Is wireless charging worth it?

Camera : NIKON D5100, Focal length : 35mm, Aperture : ƒ/4, Shutter speed : 1/15s, ISO : 400, Credit : Khürt L. Williams, Captured : 29 November, 2015,

I still don’t understand the current fascination with wireless charging. It was clear to me that unless wireless charging could meet or exceed the rate of wired charging, that it was more of a gimmick than a feature. It takes longer to charge the device; significantly longer.

Just a short drive, 30-minutes, using mapping software will drain a phone battery significantly. I’ve driven on long trips from New Jersey to Connecticut, Toronto, and Michigan while using my Apple Maps and listening to music on my iPhone. The iPhone remained plugged in the whole trip and at the end of the trip was fully charged. Is there a dash mounted wireless charger that allows the user to see the phone and mapping display while driving and listening to music and keeping the phone charged?

The user has to carry the wireless charger and plug that in somewhere and put the device directly on the charging pad. What’s the advantage over just plugging the device into a faster wireless charger? If the charging port is removed from devices like some people suggest, how will we charge our phones after half a day walking around Manhattan?

Wireless charging will be more useful someday, in the future, but not today.

Matt Birchler writes:

Over the 2-hour test, the iPhone 8 Plus went from zero to 47%. It charged at an incredibly consistent 4% per 10 minutes. Previously I got up to 40% with this same charger after 2 hours, which is a 17% improvement in wireless charging speed. While this is indeed an increase, it’s not the sort of increase that’s going to get you from “wireless charging is too slow” to “I love wireless charging!”. If you have 2 hours to change your phone and there is a 7% difference in the change level, I don’t think that’s a huge deal. Especially when you compare 30 minutes on the charger, I saw literally no change in performance, as it took 30 minutes for the phone to reach 11% charge.

Wired charging remains the fastest way to charge the iPhone in 2017, and it’s not even close. It’s popular to hate on the charger in the box, but the stock iPhone charger gets the iPhone 8 Plus to 79% in 2 hours (68% faster) and up to 21% at the 30-minute mark (91% faster). That’s a pretty striking difference, and if speed is of the essence, it’s a much better way to get topped up fast.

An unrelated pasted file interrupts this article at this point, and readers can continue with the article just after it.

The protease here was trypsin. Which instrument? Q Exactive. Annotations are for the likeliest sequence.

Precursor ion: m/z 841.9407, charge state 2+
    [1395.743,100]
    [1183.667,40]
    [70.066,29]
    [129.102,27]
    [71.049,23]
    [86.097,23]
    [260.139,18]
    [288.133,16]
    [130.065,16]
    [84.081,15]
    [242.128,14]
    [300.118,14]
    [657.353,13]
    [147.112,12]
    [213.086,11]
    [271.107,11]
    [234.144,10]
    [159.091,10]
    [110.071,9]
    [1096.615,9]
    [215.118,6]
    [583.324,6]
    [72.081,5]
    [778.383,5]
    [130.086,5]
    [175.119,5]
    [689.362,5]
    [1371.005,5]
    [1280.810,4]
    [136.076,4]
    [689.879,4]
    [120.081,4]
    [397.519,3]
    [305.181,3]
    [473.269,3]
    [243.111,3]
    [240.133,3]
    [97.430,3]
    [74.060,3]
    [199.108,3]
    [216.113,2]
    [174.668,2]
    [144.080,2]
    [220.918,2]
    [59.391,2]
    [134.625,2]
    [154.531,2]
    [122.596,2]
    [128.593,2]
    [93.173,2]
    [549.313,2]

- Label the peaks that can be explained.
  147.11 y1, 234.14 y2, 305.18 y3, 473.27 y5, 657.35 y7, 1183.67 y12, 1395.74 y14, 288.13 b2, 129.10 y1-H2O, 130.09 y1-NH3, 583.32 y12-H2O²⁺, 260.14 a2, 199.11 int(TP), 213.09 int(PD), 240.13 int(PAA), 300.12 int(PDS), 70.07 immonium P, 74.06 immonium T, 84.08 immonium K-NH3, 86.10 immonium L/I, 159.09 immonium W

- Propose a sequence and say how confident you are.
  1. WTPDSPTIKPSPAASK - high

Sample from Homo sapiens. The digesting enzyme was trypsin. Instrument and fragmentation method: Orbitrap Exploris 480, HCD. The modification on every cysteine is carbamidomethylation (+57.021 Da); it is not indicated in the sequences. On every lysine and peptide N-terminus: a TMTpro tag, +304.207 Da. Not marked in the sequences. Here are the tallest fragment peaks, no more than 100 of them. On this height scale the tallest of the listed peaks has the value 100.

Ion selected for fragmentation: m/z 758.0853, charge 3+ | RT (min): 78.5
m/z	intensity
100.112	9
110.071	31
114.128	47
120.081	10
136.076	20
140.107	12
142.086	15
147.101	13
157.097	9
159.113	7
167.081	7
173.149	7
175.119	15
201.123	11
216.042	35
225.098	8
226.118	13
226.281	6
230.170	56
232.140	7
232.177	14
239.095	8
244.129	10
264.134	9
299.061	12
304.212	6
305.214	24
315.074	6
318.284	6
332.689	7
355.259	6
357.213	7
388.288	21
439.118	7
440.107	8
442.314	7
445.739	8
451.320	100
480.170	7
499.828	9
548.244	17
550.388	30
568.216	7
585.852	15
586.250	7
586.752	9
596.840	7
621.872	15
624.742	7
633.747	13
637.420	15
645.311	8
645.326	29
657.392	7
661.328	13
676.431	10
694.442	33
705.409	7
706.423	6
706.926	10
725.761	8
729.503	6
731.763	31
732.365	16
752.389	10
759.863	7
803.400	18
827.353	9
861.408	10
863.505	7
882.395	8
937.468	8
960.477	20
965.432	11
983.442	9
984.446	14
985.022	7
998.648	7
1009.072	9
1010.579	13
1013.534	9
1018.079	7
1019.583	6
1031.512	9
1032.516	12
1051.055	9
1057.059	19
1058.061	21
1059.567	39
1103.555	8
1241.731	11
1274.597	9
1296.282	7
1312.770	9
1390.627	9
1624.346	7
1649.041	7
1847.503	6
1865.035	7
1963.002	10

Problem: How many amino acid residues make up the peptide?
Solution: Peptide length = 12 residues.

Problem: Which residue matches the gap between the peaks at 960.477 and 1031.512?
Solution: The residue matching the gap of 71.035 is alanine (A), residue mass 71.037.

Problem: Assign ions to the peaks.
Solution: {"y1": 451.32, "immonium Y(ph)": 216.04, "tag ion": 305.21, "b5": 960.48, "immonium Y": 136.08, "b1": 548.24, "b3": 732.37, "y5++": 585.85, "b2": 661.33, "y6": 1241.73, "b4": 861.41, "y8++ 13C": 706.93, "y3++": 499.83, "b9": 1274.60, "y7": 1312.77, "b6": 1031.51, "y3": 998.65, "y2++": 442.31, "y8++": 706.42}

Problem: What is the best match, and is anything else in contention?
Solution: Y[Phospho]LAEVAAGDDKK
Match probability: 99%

Things get silly when we look at the true fast charging option that Apple has for the new iPhones. The 29W power brick and a USB-C to Lightning cable charge the iPhone 8 Plus to 100% in 2 hours (112% faster) and the difference is even more striking at the 30-minute point where this gets the phone to 43% (391% faster).

Is wireless charging worth it? %name

Husband, father, Information security professional and avid photographer living at the junction of Princeton Township, Montgomery Township and Rocky Hill.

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Device encryption “Do as I say, not as I do”

Trump’s Android phone has been repealed and replaced (BGR)
Just over one year ago, president Don Trump called upon all Americans to boycott Apple until the company agreed to help investigators unlock an iPhone tied to the tragedy in San Bernardino.

Apparently, POTUS has changed his mind. Trump’s director of social media and senior advisor Dan Scavino Jr. in a tweet in March of 2017.

I guess only elected officials are allowed to have the full rights afforded by the United State constitution.

Why am I bringing this up? Because device encryption is back in the news. From a post on threatpost:

Government and law enforcement officials may soon reignite the debate over encryption after the FBI today revealed that the dead suspect in Sunday’s Texas church shooting was using an encrypted cellphone.

FBI special agent Christopher Comb did not reveal what type of phone alleged shooter Devin Kelley was using, only that it was sent to the FBI research center in Quantico, Va.

This debate is getting tiring. When will the government realize that society can’t have it both ways? If we have locks that can be easily opened by law enforcement but unexploitable by criminals. We can’t have absolute security without totalitarianism. We can’t have freedom without privacy.

I feel these are the same sort of people who, if it was technically possible, would build a device to rip your thoughts out of your head. Just in case. Who knows, you might be thinking of committing a crime. Wouldn’t society be safer if we could just have everyone submit to a thorough mental pre-screening every day?

Device encryption “Do as I say, not as I do %name

Husband, father, Information security professional and avid photographer living at the junction of Princeton Township, Montgomery Township and Rocky Hill.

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Do you use an iPhone case?

I Can't Do iPhone Cases by Daniel Miessler (Daniel Miessler)
I really, really tried to keep a case on my iPhone X. Just like the other 9 I’ve tried it with, I lasted 2 days. I just can’t do it. It’s like going to a fine restaurant and putting Vicks under your nose while you eat. What’s the point?
The first iPhone case I purchased was the iPhone 6. The back of the iPhone 6 and 7 is too slippery. I have dropped and broken my iPhone 6 and was concerned about dropping my iPhone 7. I use the Apple Saddle Brown case.

I never used a case on my previous iPhones. I prefer my iPhone 4 and iPhone 5 “naked”. I never dropped either of those.

Do you use an iPhone case? %name

Husband, father, Information security professional and avid photographer living at the junction of Princeton Township, Montgomery Township and Rocky Hill.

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